Season's Greetings from the NACM Staff! Enjoy this timely submission to this year's Credit Words Contest:
Twas the Night Before the Recession
By Tom Muter, CCE
It was the night before the recession and all through the country,
Not a vendor, banker or customer was stirring, all were quite "comfy."
Mortgages were processing, financing easy and no unemployment to bear,
There were hopes that prosperity would always be there.
Credit managers, bankers and brokers were all "smug" in their beds,
While visions of more profits danced in their heads.
The farmers were dancing on ethanol dreams,
The price of corn would surely keep climbing it seems.
While out on Wall Street, there arose such a clatter,
And then Main Street suddenly joined in the chatter.
I hung to the radio, watched the TV; away to the Internet I flew like a flash,
Oh no! Oh no! My IRA and 401K had taken a crash.
Now something was abreast, and not just new fallen snow,
Is it the luster of mid-day...No! The market is really low!
When what to my wondering eyes should appear?
The Recession has come, it is definitely here!
But what were the drivers that brought it so quick?
This is not the work of "W" or his Vice President Dick.
More rapid than eagles its courses they came,
There was no whistling or shouting when they called them by name.
Now Freddie and Fannie, now Chrysler and AIG,
Now Merrill Lynch and GMC, and maybe G.E!
To the bottom the interest rates they did fall,
Now crash away! Crash away! Crash away all!
Mortgages were falling like lead balloons fly.
And more ARMs are going to reset and die.
So up to the Central Bank all our hopes flew.
Please, Please Mr. Bernanke what can you do!
And then in a twinkling, the election was on,
We need change! We need change! Was the cry of the throngs.
As I drew in my breath, and was turning around,
Washington was all a bustle: Obama's in town.
He was dressed as casual as casual could be,
He promised he was no different than you and me.
Many believed America would once again have an advantage,
What we need is an Economic Stimulus Package!
A bundle of changes he flung on our backs,
One of the promises...troops out of Iraq.
His eyes how they twinkled; his campaign was so merry,
A 1.4 trillion-dollar budget, oh, how scary, how scary.
How much credit to extend, it's so hard to know,
Which way, which way? Will the economy grow?
Sales are down wherever you go,
The season is coming when it will snow, snow and snow.
Credit managers everywhere are grinding their teeth,
Bankruptcies are up, it looks like more grief.
Profits are slipping 'cause revenues are down,
Should we be more liberal or shut the marginal accounts down?
The sales manager is griping; "Inventories are too low,"
I laughed when I saw him within myself.
Twas the night before the recession, the CFO arrived at my desk,
"What receipts are coming? Give me your best guess."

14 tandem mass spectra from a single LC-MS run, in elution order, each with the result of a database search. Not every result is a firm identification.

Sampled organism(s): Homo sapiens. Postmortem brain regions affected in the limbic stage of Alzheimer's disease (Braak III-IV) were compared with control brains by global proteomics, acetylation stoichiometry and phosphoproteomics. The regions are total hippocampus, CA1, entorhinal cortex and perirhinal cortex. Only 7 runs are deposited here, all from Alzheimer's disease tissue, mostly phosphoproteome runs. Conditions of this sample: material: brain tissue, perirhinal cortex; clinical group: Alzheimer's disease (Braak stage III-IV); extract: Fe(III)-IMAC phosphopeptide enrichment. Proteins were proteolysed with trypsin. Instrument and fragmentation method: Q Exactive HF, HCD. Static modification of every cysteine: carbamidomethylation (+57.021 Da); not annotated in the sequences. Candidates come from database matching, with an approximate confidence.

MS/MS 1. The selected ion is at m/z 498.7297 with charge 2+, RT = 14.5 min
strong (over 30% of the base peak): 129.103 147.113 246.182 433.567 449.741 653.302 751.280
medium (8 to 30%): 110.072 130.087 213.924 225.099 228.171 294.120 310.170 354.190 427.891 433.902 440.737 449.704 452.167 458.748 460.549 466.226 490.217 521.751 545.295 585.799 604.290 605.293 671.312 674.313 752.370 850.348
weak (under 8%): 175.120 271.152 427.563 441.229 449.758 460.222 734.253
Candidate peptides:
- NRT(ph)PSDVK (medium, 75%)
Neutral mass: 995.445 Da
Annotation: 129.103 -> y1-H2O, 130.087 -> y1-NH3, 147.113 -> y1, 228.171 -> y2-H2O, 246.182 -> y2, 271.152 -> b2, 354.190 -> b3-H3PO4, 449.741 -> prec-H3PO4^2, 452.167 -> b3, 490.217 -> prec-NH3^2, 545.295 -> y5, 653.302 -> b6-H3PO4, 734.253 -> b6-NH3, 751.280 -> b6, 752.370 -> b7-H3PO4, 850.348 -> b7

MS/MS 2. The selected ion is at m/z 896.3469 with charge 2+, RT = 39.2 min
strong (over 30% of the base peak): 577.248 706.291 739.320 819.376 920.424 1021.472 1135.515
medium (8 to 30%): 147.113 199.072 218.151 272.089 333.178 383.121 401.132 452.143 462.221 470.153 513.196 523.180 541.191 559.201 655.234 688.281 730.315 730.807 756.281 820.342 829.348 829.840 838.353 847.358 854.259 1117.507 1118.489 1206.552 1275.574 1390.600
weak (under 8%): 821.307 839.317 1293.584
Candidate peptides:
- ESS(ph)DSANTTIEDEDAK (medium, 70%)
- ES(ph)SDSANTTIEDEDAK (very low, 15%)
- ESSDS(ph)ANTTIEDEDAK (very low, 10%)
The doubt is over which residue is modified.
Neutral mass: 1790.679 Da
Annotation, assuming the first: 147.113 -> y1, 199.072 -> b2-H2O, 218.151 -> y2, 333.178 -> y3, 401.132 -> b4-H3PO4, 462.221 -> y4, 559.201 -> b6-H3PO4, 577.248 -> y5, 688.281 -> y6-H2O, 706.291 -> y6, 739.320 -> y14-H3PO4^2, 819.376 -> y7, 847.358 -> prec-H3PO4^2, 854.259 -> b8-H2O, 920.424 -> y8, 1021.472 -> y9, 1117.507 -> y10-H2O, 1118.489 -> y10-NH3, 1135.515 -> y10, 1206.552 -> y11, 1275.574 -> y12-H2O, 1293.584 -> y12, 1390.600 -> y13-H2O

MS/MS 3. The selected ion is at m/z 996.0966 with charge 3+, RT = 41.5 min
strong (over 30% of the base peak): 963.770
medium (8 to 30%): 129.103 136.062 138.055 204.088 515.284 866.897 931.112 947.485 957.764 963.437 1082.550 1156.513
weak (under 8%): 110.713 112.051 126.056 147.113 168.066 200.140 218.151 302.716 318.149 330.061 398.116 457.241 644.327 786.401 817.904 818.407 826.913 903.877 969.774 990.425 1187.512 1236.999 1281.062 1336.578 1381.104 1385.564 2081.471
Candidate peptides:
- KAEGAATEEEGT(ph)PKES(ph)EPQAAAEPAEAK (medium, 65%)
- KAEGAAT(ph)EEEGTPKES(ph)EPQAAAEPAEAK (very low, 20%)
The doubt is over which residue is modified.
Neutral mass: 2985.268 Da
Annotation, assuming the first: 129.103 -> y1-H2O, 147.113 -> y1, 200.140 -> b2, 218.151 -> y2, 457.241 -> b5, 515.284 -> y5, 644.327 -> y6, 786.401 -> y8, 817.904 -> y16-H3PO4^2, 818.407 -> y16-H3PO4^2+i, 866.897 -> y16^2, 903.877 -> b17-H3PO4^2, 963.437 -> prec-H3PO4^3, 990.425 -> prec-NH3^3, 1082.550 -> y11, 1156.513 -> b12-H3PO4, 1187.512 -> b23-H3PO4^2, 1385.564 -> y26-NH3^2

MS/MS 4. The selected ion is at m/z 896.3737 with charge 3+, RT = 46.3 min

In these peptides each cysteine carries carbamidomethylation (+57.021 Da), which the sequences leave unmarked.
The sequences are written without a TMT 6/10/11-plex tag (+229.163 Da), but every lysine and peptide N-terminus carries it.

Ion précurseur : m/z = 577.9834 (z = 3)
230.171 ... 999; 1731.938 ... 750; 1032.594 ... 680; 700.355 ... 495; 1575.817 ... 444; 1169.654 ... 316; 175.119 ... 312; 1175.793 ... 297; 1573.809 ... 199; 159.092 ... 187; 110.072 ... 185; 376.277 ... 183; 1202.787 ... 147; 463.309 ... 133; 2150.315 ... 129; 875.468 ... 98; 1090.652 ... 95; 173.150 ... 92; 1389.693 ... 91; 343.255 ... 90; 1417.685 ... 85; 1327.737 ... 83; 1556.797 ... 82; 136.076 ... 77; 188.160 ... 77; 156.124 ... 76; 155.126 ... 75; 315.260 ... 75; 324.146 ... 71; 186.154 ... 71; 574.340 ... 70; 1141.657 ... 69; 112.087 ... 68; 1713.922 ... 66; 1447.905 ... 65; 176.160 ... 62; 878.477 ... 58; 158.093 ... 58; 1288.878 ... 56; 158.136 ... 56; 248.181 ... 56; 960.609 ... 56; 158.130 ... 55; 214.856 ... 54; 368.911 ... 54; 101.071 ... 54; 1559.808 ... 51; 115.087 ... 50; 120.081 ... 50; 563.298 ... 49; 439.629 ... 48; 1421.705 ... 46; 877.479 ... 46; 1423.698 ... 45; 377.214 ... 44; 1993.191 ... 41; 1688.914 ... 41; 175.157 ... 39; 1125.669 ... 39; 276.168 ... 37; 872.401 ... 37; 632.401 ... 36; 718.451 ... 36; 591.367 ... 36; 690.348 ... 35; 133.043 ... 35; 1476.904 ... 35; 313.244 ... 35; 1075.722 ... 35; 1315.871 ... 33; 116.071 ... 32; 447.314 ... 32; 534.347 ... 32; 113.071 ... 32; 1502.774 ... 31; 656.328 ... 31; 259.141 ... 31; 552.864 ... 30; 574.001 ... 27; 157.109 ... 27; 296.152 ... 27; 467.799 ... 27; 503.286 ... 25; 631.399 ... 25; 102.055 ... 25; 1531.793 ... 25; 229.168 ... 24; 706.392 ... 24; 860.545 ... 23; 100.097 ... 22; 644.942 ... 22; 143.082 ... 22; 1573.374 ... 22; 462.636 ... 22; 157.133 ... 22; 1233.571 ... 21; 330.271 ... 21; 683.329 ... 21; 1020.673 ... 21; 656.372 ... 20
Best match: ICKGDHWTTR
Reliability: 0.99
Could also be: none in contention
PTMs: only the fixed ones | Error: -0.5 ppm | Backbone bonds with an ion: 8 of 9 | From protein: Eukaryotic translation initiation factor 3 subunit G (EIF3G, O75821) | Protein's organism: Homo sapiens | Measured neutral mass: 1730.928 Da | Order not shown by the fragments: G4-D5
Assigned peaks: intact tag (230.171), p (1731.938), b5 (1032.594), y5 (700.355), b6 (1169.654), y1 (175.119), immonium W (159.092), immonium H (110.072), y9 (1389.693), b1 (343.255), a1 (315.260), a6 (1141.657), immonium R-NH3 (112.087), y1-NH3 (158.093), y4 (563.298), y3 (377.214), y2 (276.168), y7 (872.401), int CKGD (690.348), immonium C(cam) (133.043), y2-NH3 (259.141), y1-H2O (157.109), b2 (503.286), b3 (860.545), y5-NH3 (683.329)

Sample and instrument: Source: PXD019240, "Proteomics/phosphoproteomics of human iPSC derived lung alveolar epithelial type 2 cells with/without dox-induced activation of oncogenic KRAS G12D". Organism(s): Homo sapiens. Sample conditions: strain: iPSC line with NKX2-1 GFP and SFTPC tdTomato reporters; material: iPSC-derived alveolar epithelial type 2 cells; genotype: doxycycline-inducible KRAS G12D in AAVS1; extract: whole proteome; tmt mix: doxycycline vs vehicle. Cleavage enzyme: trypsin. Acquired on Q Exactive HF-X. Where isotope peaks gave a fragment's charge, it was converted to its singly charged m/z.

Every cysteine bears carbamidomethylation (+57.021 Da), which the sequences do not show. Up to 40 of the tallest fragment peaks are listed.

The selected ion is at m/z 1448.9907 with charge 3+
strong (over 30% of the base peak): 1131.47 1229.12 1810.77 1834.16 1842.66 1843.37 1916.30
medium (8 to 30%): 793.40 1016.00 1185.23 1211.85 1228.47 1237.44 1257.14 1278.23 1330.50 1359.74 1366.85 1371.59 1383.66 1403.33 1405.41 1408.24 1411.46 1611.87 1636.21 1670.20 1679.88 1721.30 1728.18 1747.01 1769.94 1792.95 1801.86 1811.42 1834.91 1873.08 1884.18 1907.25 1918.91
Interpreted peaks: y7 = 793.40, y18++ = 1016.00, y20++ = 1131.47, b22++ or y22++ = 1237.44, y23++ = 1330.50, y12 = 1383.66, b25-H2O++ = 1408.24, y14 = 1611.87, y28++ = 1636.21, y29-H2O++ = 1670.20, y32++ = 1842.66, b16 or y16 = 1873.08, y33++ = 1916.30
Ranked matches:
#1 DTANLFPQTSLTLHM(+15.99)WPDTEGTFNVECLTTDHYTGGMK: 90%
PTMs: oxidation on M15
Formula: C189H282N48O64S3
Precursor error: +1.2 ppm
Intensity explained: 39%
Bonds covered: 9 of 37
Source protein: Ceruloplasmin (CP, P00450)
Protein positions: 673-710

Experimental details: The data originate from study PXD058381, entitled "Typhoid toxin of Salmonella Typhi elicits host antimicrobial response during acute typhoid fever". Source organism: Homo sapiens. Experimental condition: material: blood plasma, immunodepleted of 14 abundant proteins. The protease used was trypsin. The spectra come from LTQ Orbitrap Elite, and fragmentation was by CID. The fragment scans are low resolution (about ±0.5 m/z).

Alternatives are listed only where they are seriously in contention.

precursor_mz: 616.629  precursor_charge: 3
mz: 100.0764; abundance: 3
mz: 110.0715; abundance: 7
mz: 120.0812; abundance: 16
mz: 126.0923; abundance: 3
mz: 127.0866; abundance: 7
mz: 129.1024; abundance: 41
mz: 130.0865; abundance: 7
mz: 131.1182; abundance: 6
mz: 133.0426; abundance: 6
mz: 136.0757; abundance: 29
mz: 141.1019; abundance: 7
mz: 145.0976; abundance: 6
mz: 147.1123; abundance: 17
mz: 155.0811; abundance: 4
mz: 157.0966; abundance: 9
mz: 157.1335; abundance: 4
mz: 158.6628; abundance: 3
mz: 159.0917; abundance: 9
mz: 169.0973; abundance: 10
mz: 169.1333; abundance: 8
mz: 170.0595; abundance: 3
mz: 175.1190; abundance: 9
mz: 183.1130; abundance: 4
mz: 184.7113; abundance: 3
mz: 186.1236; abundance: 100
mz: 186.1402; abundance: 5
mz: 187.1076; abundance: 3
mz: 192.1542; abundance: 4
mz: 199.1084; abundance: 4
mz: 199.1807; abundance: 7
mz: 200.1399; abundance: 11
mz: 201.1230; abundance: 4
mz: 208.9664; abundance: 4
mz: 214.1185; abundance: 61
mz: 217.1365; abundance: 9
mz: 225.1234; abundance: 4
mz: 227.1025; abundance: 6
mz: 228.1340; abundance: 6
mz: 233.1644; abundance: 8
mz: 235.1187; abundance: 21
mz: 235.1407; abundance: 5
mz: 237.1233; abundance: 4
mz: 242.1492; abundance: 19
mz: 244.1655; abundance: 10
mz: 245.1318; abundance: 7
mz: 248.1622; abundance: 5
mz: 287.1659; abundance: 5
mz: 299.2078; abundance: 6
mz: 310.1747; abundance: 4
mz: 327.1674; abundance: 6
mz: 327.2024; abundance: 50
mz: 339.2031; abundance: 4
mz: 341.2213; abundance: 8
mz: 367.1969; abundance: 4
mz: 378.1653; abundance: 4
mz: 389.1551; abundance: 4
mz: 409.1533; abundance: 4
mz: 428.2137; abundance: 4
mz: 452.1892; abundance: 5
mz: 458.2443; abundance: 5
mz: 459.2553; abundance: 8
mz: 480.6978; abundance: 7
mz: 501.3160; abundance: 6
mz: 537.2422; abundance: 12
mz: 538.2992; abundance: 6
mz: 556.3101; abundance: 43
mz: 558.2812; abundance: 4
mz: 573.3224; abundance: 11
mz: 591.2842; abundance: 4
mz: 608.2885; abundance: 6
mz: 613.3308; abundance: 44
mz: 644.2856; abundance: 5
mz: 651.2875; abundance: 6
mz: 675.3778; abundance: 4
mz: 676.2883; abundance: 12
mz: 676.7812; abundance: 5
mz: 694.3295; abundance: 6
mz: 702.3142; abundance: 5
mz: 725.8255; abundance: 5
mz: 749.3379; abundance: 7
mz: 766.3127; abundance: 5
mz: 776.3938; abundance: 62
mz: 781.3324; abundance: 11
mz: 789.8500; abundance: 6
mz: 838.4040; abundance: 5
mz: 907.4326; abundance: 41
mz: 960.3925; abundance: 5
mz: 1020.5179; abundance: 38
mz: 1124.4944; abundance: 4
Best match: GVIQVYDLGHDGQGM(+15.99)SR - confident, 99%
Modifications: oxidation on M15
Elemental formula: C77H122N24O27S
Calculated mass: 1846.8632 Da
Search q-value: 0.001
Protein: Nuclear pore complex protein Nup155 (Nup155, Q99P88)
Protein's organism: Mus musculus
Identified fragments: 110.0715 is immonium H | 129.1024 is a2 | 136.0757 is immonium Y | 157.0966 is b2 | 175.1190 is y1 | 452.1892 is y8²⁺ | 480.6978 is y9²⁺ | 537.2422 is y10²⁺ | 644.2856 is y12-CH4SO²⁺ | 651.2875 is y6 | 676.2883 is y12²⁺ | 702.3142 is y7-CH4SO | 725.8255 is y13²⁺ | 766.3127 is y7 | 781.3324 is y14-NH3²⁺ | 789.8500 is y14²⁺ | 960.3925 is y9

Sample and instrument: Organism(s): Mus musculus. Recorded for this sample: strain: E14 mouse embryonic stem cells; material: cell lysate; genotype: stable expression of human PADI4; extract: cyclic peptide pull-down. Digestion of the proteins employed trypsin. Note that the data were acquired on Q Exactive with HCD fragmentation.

I cranked out the numbers with all I was worth,
While he sulked at his desk, then turned with a jerk.
"I'm drawing on the credit line to make cash flow,
But what will we do when it begins to snow?"
"Don't worry," he said. "Everything will be all right,
We'll hunker down with all of our might."
He sprang from the chair and let out a cry,
He leaned over close and looked me in the eye.
"The recession is here," he quietly whispered,
"We'll have to work harder, be smarter and be crisper!
And I heard him exclaim, ‘ere he walked out of sight,
"Merry Christmas to you...Have a good night."
In these uncertain times, it is extremely important to get with management, owners and directors to determine if the goals and strategies of the company have been or need to be restated. The goals and strategies are the most important part of the puzzle. They are the most determining factor on setting credit policy and procedures of the company in any economy, but especially in this economic climate.
If the goals and strategies of the company have not changed in this recession, then it is important to continue with the basic "tried and true" credit principles that have lasted over the years in all business climates and cycles:
• Process information
• Analyze the information carefully
• Monitor the accounts closely
• Communicate often with customers internally and externally
• React to changes
The second most important piece of the puzzle in these unstable economic times is to document, document and document. With the many pressures on the credit professional today, from sales, owners, management and customers, it is easy to get pulled into a bad credit decision. Make the correct credit decision based on solid credit management principles and the facts you have from your investigation, then remember to document your position in case others override your decision.
Revisit strategies and goals at regular intervals predetermined by owners and management.
Happy Christmas to all and to all a good night. Have a safe and happy holiday.